Warmer air can hold more water vapor (the gaseous form of water) than cooler air . So, as the average air temperature increases due to climate change, the water-content of the atmosphere also increases .
Water vapor is a greenhouse gas; it warms the atmosphere in a similar way to CO2 [12,13]. In fact, it is the most abundant greenhouse gas in the atmosphere ! Water vapor is actually responsible for about 50% of the greenhouse effect today [6,11].
This forms a “positive feedback loop” :
1) Greenhouse gas emissions increase the temperature of atmosphere 
2) Higher temperatures allow more water to evaporate, and the air holds more water vapor . Most of this evaporation is from oceans 
3) Water vapor absorbs and releases infrared radiation (see our “greenhouse effect” post for details) [4,6]
4) The temperature of the atmosphere increases, going back to step 2 !
This water vapor feedback loop at least doubles the amount of warming caused directly by CO2 emissions [16,17].
In addition, water vapor contributes to the formation of clouds: when rising air expands and cools “cloud particles” form, which are mostly made from liquid water or ice . Clouds of a certain thickness and height actually shield the Earth’s surface from sunlight by reflecting it before it hits the ground . This effect is outweighed, however, by the warming effect of other clouds : clouds are thought to contribute about 25% of the present-day greenhouse effect, compared to the 50% attributed to water vapor, and 20% attributed directly to CO2 .
Importantly: reducing CO2 emissions is a much more effective way of reducing warming caused by water vapor, than by reducing water vapor emissions (such as watering crops) directly [5,18].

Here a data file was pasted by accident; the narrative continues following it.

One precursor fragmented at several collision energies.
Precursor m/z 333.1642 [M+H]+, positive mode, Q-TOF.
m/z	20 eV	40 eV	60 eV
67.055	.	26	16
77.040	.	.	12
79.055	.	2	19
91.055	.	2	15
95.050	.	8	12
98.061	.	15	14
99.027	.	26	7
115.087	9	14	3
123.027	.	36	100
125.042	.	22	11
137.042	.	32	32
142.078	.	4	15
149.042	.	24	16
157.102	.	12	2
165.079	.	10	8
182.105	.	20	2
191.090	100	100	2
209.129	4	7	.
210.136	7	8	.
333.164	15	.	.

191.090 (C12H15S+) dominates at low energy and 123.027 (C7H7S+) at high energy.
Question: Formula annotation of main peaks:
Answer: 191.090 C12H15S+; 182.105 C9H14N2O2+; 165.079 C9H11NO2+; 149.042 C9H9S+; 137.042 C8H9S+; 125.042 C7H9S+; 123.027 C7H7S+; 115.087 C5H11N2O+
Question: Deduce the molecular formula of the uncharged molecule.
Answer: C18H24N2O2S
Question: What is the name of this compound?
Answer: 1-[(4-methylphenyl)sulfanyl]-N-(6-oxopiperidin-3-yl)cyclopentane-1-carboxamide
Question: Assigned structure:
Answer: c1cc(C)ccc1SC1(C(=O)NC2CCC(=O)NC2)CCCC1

https://www.ipcc.ch/site/assets/uploads/2018/03/TAR-07.pdf See: 220.127.116.11 Water vapour feedback
 https://www.ipcc.ch/site/assets/uploads/2018/03/TAR-07.pdf See: 7.2.1 Physics of the Water Vapour and Cloud Feedbacks, especially paragraph 3
 https://earthobservatory.nasa.gov/global-maps/MYDAL2_M_SKY_WV See: Main text
 https://iopscience.iop.org/article/10.1088/1748-9326/aae018/meta See: Abstract and conclusion
 https://www.ipcc.ch/site/assets/uploads/2018/03/TAR-07.pdf See: 7.1 Introduction; cloud radiation feedback
 https://www.pnas.org/content/pnas/110/45/18087.full.pdf See: Abstract and main text
 https://www.ipcc.ch/site/assets/uploads/2018/02/WG1AR5_Chapter07_FINAL-1.pdf See: Executive Summary; Water Vapour, Cloud and Aerosol Feedbacks (cloud feedback from all cloud types +0.6W/m2)
 https://iopscience.iop.org/article/10.1088/1748-9326/aae018 See: Abstract
 https://agupubs.onlinelibrary.wiley.com/doi/full/10.1029/2010JD014287 See: Conclusion
 https://www.ipcc-data.org/guidelines/pages/glossary/glossary_fg.html See : Greenhouse gases
 https://www.ipcc.ch/site/assets/uploads/2018/02/WG1AR5_Chapter07_FINAL-1.pdf See : 7.1.1, Clouds and Aerosols in the Atmosphere, paragraph 2
 https://iopscience.iop.org/article/10.1088/1748-9326/aae018/meta See: Introduction, paragraph 1
 https://www.ipcc.ch/site/assets/uploads/2018/03/TAR-07.pdf See : Executive summary, paragraph 3
 https://skepticalscience.com/water-vapor-greenhouse-gas.htm For a plain language explanation of the content in  see : paragraph 3
 https://www.ipcc.ch/site/assets/uploads/2018/03/TAR-04.pdf See : Executive summary, paragraph 2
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